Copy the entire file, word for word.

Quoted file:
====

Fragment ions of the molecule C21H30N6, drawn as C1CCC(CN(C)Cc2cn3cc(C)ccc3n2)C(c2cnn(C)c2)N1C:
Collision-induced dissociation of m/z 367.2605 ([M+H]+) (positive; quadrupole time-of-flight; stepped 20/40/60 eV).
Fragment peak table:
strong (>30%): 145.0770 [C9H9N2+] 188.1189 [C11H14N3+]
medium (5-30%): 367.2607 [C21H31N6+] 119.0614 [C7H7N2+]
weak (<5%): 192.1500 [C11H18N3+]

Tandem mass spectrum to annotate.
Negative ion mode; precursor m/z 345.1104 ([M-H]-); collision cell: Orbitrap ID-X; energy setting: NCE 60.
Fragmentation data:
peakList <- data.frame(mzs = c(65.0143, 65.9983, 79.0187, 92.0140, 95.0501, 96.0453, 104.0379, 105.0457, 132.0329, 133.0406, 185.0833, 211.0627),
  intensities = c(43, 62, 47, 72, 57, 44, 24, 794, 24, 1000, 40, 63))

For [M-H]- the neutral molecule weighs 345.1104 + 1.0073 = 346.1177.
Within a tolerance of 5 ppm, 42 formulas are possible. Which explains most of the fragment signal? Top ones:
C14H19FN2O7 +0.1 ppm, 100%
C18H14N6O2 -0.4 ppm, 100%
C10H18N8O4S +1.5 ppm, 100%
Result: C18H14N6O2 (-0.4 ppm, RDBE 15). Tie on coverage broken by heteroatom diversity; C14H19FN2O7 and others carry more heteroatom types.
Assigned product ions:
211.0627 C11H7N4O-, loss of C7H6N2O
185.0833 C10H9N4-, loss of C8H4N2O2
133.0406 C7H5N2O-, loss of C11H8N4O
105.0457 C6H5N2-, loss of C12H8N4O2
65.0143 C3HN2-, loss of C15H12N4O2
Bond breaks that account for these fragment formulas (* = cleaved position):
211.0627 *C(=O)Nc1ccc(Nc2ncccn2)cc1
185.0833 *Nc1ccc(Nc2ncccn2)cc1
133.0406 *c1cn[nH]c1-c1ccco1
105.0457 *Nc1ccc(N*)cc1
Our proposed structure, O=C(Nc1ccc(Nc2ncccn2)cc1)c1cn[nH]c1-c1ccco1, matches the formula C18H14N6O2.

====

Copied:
Fragment ions of the molecule C21H30N6, drawn as C1CCC(CN(C)Cc2cn3cc(C)ccc3n2)C(c2cnn(C)c2)N1C:
Collision-induced dissociation of m/z 367.2605 ([M+H]+) (positive; quadrupole time-of-flight; stepped 20/40/60 eV).
Fragment peak table:
strong (>30%): 145.0770 [C9H9N2+] 188.1189 [C11H14N3+]
medium (5-30%): 367.2607 [C21H31N6+] 119.0614 [C7H7N2+]
weak (<5%): 192.1500 [C11H18N3+]

Tandem mass spectrum to annotate.
Negative ion mode; precursor m/z 345.1104 ([M-H]-); collision cell: Orbitrap ID-X; energy setting: NCE 60.
Fragmentation data:
peakList <- data.frame(mzs = c(65.0143, 65.9983, 79.0187, 92.0140, 95.0501, 96.0453, 104.0379, 105.0457, 132.0329, 133.0406, 185.0833, 211.0627),
  intensities = c(43, 62, 47, 72, 57, 44, 24, 794, 24, 1000, 40, 63))

For [M-H]- the neutral molecule weighs 345.1104 + 1.0073 = 346.1177.
Within a tolerance of 5 ppm, 42 formulas are possible. Which explains most of the fragment signal? Top ones:
C14H19FN2O7 +0.1 ppm, 100%
C18H14N6O2 -0.4 ppm, 100%
C10H18N8O4S +1.5 ppm, 100%
Result: C18H14N6O2 (-0.4 ppm, RDBE 15). Tie on coverage broken by heteroatom diversity; C14H19FN2O7 and others carry more heteroatom types.
Assigned product ions:
211.0627 C11H7N4O-, loss of C7H6N2O
185.0833 C10H9N4-, loss of C8H4N2O2
133.0406 C7H5N2O-, loss of C11H8N4O
105.0457 C6H5N2-, loss of C12H8N4O2
65.0143 C3HN2-, loss of C15H12N4O2
Bond breaks that account for these fragment formulas (* = cleaved position):
211.0627 *C(=O)Nc1ccc(Nc2ncccn2)cc1
185.0833 *Nc1ccc(Nc2ncccn2)cc1
133.0406 *c1cn[nH]c1-c1ccco1
105.0457 *Nc1ccc(N*)cc1
Our proposed structure, O=C(Nc1ccc(Nc2ncccn2)cc1)c1cn[nH]c1-c1ccco1, matches the formula C18H14N6O2.